Tamayo-Sarver, Joshua H. and Hinze, Susan W. and Cydulka, Rita K. and Baker, David W.
Objectives. We examined racial and ethnic disparities in analgesic prescription among a national sample of emergency department patients. Methods. We analyzed Black, Latino, and White patients in the 1997–1999 National Hospital Ambulatory Medical Care Surveys to compare prescription of any analgesics and opioid analgesics by race/ethnicity. Results. For any analgesic, no association was found between race and prescription; opioids, however, were less likely to be prescribed to Blacks than to Whites with migraines and back pain, though race was not significant for patients with long bone fracture. Differences in opioid use between Latinos and Whites with the same conditions were less and nonsignificant. Conclusions. Physicians were less likely to prescribe opioids to Blacks; this disparity appears greatest for conditions with fewer objective findings (e.g., migraine).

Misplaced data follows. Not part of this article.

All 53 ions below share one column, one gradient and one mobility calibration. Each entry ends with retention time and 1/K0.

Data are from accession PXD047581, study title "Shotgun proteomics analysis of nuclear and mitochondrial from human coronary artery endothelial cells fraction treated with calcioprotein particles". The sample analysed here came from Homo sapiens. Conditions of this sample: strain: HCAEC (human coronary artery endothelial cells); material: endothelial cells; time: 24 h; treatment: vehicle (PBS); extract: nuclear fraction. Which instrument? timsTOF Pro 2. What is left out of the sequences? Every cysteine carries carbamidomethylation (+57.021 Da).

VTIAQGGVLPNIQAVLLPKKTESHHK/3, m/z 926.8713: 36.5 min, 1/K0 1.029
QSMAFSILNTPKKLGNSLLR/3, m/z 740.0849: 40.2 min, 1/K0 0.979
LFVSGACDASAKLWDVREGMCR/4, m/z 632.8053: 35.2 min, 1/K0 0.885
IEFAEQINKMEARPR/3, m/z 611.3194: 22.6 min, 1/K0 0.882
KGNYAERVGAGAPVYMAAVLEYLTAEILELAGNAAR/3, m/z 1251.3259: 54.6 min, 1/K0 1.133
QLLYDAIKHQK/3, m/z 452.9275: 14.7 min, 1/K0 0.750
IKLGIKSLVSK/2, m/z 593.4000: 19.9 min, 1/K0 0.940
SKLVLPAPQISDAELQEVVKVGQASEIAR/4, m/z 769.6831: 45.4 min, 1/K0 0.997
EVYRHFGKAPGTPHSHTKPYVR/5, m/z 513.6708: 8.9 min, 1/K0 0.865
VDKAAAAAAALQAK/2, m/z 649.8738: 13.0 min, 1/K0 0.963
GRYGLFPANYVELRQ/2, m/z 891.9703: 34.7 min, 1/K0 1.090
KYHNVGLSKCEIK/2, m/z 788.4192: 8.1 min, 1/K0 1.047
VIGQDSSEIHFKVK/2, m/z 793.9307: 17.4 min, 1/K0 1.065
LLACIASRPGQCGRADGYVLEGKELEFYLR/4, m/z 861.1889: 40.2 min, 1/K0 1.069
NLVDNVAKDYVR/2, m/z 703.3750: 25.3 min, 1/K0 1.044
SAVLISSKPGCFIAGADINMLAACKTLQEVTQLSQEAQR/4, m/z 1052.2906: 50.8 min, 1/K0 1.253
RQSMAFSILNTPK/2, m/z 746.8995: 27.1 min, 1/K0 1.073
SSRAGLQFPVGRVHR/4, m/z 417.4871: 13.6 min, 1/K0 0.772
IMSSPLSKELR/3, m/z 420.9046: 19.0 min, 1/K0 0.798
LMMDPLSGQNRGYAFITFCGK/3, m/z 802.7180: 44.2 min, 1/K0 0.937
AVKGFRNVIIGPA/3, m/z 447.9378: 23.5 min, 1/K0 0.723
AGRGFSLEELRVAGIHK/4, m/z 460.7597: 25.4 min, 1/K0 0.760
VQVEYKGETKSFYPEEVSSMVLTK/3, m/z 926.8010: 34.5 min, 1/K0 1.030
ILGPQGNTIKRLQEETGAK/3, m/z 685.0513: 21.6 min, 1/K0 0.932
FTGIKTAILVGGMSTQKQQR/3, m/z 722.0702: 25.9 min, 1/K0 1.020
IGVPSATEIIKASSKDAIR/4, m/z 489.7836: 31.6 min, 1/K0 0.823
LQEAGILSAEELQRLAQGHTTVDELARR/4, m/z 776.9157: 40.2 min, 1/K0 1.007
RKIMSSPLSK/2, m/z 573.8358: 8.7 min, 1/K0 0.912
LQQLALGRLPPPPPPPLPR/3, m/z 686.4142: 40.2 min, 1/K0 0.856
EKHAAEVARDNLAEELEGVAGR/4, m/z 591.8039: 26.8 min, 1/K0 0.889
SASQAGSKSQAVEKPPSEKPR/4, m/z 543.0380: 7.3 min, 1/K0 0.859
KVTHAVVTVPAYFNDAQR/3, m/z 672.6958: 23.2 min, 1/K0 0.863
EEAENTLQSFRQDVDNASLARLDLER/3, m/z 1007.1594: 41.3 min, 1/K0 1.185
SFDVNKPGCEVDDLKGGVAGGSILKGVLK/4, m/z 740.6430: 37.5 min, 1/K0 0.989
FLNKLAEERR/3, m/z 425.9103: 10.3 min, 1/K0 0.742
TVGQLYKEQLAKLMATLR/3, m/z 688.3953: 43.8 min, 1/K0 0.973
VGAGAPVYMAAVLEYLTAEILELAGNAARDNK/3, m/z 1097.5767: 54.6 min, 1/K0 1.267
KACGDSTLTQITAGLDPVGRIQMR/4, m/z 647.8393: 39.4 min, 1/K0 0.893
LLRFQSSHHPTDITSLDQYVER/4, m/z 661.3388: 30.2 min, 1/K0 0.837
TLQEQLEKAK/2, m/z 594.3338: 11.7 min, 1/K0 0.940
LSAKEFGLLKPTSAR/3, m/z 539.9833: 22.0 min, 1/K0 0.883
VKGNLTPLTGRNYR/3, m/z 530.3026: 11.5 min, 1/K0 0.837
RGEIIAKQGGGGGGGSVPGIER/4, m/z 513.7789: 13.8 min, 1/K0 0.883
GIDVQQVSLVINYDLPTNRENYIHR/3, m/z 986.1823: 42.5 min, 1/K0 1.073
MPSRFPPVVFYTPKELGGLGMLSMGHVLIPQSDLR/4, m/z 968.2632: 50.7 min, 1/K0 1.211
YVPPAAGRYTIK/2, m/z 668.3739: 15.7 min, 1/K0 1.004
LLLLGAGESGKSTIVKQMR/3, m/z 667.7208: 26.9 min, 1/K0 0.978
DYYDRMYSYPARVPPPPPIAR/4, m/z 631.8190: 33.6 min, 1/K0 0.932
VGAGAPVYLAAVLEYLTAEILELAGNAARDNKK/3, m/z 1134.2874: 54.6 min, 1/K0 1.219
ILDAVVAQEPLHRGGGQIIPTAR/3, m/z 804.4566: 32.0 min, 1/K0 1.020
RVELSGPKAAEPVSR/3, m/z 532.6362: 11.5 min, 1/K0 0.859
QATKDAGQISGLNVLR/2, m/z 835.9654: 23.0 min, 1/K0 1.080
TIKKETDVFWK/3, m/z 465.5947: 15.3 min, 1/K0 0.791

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|Additional Information:||This article is available at the publisher’s Web site. Access to the full text is subject to the publisher’s access restrictions.|
|Uncontrolled Keywords:||racial and ethnic disparities; analgesic prescription; opioids; African Americans; Latinos|
|Subjects:||Health > Disparities|
Health > Pharmacotherapy
|Depositing User:||Users 141 not found.|
|Date Deposited:||03 Oct 2008|
|Last Modified:||26 Jun 2011 20:40|
|Link to this item (URI):||http://health-equity.pitt.edu/id/eprint/1066|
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